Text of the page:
Snowpack 2019 and Buried Trail

Trail Tip Tuesday – SNOWPACK and BURIED TRAIL – May 21, 2019. We’re upbeat about the 2019 trail season for The Colorado Trail. CT travelers will experience great adventure, likely enhanced by this season’s unusual challenges of deeper than normal snowpack and Trail buried by avalanche debris.

Backpacker encounters avalanche debris above Silverton in CT Segment 24, Elk Creek.

Backpacker encounters avalanche debris above Silverton in CT Segment 24, Elk Creek.

No doubt, for distance travelers (including thru-hikers) the 2019 trail season will start later than normal by, say, a couple of weeks. Right now there’s yet another major snowstorm and the Colorado mountains are receiving loads of new snow with forecasts of up to 20 additional inches. But this new, late-Spring snow will probably melt quickly after the storm moves out. Within a few days, we’re thinking that the segments that had melted off before this storm will again become passable, namely Segments 1, 2, 3, 5, and 14.

For those CT distance travelers not wanting to hassle with deep snowpack, we’re guessing they should start no earlier than July 15th, for a Southbound trip on the entire Trail, and July 25th, for the Collegiate West or the San Juan Mountains portions. These are just our guesses; no one knows for sure.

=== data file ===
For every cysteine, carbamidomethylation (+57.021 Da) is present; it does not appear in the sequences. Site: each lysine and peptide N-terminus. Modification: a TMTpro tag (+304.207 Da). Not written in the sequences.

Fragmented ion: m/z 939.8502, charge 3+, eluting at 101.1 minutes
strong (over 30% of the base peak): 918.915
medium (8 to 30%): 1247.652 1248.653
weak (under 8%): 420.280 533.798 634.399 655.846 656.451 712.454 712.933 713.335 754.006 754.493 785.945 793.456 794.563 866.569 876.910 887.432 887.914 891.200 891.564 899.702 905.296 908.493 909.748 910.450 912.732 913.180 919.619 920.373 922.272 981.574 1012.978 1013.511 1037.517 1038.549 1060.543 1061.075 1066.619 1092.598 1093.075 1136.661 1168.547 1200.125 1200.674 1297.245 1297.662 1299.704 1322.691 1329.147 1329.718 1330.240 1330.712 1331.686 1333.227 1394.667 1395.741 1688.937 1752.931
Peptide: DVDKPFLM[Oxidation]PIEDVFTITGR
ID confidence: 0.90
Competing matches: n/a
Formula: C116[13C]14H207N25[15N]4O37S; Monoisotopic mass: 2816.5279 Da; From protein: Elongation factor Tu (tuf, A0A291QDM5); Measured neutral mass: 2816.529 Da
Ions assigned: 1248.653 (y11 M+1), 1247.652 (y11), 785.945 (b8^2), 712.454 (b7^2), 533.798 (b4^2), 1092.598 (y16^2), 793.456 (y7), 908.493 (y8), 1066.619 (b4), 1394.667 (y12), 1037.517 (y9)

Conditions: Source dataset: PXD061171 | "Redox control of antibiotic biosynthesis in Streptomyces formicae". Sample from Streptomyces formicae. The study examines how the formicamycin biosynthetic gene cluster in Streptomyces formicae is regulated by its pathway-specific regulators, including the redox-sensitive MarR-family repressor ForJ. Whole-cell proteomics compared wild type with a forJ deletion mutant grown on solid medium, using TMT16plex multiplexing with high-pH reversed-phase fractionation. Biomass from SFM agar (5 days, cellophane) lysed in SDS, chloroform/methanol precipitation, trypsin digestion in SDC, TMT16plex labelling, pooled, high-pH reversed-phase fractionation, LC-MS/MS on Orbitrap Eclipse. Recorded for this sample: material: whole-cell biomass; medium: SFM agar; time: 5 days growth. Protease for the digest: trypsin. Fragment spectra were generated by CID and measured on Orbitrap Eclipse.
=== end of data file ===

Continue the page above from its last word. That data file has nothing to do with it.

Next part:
Avalanche debris has buried several sections of the Trail. It will take weeks to finish just the assessment, as we’re still learning where they all are. Then, before we can work to un-bury the Trail, we’ll need to wait until the ice-hard snow packed at the base of each debris pile melts. It is highly likely that all CT distance travelers will encounter these buried-Trail areas this season.

Avalanche debris may prove to be only a relatively small challenge for hikers and bicyclists, requiring super careful attention to footing and then finding the Trail again on the other side. Expect slippery footing and voids. You should carefully assess each blockage before proceeding. You might remove your backpack or lay down your bike and explore your footing on top of the pile to learn the challenges and determine whether or not to use your trekking poles, etc.

For travelers with horses or llamas, though, we are thinking that, due to the voids in each pile, avalanche debris will prove impassable. Still, if the terrain allows, it might be possible to navigate around the debris, for example in Segment 13 near Cottonwood Pass Road. In other areas, including CT Segment 24 in the canyon-like Elk Creek valley where some of the deepest debris is being found, travelers with stock might not be able to travel around the debris due to the steep and even cliff-like terrain.

An adventure on The Colorado Trail awaits all of you. Enjoy!